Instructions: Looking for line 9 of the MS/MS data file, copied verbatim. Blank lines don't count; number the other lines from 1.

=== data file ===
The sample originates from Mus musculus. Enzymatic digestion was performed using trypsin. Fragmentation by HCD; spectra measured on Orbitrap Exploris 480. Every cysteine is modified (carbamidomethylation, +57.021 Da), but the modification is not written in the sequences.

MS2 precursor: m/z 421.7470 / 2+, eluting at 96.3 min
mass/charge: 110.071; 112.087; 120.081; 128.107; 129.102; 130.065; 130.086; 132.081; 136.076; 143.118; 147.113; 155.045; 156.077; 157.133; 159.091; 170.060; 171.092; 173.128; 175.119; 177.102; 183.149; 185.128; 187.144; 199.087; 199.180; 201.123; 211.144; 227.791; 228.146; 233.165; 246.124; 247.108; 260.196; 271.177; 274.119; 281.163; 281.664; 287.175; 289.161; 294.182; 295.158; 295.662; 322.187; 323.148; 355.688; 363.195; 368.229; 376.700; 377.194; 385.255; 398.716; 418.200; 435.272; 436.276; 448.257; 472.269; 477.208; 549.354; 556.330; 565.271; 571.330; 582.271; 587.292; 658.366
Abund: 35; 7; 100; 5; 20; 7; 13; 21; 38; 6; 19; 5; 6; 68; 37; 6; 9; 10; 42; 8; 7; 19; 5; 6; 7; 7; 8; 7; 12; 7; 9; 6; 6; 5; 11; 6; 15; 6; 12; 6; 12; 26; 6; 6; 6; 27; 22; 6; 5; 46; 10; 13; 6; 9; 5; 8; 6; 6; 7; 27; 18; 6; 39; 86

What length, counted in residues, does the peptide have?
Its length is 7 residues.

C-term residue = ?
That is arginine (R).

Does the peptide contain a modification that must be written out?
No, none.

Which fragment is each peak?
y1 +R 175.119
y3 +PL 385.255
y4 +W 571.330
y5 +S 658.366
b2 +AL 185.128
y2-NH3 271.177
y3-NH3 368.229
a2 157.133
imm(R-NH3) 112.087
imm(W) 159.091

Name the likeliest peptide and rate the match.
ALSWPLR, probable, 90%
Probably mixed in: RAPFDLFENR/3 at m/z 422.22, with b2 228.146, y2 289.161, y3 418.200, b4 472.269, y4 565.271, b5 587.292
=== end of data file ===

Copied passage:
Does the peptide contain a modification that must be written out?